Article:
In addition to the threat of violent human beings, we also have the threat of disease and natural catastrophes like earthquakes, floods, and fires. So, the question is this: How do you negotiate with cancer? What good is it to plead with a fire? How do you bribe a flood? All these inanimate forces that threaten to destroy us are immune to all the devices we use to ameliorate hostile people.

According to Freud, we use our imagination to personalize these impersonal forces. Animistic religion supposes that the threatening forces like floods and storms, or animals like the crocodile, are inhabited by living spirits. The animist begins to try to appease these hostile spirits by worshiping them and making idols of them. Even though these idols do not have real ears or real mouths, the animists still speak to them, pray to them, and honor them with worship.

The next step from the personalization of inanimate impersonal forces, Freud said, is the sacralization of them, considering them sacred and divine. Out of all of this comes the beginnings of religion, and then religion gets more abstract and sophisticated. Freud’s theory found many converts in the nineteenth century.

I have said all that to make this point: something I find so interesting about the episode in the life of Jesus in our text is that it seems to belie Freud’s theory.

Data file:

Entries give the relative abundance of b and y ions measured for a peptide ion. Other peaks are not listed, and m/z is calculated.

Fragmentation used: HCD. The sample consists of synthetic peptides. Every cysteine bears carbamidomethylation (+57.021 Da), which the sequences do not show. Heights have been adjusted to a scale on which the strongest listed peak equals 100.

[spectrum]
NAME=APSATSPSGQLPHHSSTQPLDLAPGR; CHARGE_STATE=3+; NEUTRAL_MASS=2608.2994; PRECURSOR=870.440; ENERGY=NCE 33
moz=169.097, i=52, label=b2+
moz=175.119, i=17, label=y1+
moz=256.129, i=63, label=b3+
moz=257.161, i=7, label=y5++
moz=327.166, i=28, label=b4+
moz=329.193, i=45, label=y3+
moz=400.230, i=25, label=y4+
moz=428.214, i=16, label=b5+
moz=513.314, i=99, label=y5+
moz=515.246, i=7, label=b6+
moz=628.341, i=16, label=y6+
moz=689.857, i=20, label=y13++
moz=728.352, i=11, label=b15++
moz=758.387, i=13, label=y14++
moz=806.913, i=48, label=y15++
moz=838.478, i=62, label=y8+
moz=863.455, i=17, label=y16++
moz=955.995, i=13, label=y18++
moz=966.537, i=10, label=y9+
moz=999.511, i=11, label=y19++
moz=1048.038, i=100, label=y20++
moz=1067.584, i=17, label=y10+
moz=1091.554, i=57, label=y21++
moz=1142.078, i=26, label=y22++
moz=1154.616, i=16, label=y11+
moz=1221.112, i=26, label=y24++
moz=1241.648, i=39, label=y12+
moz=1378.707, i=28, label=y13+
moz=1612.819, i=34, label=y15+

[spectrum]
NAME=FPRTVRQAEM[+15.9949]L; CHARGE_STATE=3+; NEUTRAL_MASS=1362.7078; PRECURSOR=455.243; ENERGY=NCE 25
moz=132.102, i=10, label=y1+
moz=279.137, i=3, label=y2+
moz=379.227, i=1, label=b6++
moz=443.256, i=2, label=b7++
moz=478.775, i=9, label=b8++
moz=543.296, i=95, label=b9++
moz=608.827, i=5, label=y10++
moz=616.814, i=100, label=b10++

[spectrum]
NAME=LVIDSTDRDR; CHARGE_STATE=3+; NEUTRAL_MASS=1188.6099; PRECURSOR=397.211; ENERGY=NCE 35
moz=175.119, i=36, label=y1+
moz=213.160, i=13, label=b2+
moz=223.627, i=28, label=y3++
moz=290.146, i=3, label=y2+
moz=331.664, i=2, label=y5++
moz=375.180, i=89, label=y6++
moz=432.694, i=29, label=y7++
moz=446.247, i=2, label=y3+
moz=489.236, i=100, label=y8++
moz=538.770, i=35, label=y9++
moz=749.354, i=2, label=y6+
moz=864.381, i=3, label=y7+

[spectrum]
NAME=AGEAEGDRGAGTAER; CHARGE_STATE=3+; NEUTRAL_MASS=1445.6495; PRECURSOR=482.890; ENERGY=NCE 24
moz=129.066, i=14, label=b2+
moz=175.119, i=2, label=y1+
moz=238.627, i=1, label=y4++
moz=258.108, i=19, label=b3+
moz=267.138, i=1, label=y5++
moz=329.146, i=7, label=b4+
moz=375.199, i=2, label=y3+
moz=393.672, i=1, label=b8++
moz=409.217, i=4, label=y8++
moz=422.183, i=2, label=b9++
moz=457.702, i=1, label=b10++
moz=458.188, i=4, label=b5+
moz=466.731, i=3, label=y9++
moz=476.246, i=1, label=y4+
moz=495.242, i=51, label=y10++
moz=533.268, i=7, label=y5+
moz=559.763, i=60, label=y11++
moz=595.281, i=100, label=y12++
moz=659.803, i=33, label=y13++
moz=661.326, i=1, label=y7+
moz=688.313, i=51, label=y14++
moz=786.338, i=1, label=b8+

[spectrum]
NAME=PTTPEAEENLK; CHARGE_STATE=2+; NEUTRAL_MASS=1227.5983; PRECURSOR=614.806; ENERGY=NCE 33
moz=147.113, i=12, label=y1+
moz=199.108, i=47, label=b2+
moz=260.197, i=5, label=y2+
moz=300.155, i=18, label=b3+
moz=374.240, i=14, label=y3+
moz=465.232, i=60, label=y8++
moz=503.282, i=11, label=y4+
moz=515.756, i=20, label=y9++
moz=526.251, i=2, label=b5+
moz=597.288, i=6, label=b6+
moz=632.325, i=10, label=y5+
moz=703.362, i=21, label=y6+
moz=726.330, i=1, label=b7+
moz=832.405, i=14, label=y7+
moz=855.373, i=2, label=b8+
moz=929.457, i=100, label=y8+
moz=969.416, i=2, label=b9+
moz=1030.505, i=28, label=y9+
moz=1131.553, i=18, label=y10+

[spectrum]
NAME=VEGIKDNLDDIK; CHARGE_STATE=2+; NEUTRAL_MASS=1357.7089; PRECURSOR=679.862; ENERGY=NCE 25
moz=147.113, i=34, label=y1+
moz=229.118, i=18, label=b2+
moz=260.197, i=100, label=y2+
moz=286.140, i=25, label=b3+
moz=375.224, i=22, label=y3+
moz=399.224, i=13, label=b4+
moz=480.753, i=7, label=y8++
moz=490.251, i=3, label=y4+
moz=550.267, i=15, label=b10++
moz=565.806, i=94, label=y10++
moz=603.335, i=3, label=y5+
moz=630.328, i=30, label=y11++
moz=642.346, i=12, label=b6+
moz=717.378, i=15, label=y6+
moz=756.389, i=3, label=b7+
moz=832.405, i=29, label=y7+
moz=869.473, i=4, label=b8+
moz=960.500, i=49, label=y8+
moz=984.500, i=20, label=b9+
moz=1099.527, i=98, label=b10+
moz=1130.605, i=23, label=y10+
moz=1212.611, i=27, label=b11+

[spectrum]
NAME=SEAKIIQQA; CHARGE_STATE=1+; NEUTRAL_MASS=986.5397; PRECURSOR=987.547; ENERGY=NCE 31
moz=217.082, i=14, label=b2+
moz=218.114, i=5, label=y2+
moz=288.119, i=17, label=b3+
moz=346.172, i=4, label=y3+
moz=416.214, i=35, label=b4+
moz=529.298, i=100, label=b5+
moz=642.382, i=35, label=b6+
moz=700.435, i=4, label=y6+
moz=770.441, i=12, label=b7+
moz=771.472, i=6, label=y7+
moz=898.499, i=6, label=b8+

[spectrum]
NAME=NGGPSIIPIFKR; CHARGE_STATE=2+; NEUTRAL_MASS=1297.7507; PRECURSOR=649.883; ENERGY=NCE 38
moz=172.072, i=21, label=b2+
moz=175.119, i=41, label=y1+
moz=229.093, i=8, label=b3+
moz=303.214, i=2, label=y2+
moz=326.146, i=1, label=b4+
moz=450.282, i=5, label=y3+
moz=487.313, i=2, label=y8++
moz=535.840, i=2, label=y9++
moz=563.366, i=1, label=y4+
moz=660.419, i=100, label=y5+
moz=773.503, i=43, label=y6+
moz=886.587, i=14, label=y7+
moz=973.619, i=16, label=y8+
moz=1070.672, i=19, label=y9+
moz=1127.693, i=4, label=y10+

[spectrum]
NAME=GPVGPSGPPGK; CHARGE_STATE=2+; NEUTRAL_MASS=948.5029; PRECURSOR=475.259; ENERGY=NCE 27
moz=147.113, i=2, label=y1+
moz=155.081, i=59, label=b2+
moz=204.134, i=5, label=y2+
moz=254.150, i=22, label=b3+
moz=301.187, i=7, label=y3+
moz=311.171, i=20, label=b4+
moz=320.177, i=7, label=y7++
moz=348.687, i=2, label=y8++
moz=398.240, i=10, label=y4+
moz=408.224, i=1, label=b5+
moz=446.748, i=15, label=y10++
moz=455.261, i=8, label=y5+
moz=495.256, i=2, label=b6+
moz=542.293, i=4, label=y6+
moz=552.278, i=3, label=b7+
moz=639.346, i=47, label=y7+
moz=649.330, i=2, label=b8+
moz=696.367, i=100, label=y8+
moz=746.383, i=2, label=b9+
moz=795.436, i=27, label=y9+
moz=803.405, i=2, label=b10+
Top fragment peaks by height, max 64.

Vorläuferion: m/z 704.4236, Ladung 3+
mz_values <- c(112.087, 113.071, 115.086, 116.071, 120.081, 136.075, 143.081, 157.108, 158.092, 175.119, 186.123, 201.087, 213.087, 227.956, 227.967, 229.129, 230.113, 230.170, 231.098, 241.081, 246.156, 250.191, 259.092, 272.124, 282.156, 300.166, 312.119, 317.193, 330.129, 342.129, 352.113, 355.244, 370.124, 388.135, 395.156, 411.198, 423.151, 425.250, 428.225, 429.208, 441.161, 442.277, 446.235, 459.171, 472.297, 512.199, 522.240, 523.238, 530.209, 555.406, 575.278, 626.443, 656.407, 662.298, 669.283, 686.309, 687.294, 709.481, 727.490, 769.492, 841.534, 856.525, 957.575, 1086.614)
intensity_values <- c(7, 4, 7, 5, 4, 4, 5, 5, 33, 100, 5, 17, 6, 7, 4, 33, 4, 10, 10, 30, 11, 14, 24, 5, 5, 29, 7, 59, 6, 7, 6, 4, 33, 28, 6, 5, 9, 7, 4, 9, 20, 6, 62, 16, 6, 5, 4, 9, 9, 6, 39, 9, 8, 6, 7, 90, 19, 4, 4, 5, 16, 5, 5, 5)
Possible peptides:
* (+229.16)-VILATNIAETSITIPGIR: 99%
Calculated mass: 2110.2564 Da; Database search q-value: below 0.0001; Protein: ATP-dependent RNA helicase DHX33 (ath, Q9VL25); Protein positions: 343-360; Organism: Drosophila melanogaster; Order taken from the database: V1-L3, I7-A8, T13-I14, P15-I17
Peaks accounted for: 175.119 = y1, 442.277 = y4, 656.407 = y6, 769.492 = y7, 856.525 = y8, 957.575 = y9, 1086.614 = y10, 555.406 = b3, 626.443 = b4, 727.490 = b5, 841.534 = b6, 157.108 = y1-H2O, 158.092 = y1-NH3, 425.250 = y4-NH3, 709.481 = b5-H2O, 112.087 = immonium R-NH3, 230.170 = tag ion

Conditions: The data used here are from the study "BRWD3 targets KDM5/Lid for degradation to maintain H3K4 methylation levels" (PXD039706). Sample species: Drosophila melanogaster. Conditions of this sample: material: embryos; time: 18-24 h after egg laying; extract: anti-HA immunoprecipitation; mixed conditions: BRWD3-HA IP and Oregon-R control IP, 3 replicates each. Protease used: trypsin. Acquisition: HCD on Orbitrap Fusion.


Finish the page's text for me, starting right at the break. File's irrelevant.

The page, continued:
A Frightening Force of Nature

When we look at the references to Jesus calming the storm in the Gospels, this is what we see taking place. The disciples of Jesus went out onto the lake of Galilee. The lake was placid, tranquil, and calm, and they were going out for a routine attempt at fishing. They were also very much aware that this body of water was subject to unexpected storms and violent winds coming off the Mediterranean Sea through the mountains on the edge of Israel, forming a wind tunnel. The wind might sweep in and instantly turn the calm lake into a maelstrom, creating a horrendous, life-threatening situation.

As the disciples were out on the water, without warning, a violent storm came up. The boat was filling with water, the winds howled, and the waves became so high that they were in danger of capsizing. The Bible tells us that they were afraid. They were afraid for their lives. These forces of nature were about to destroy them.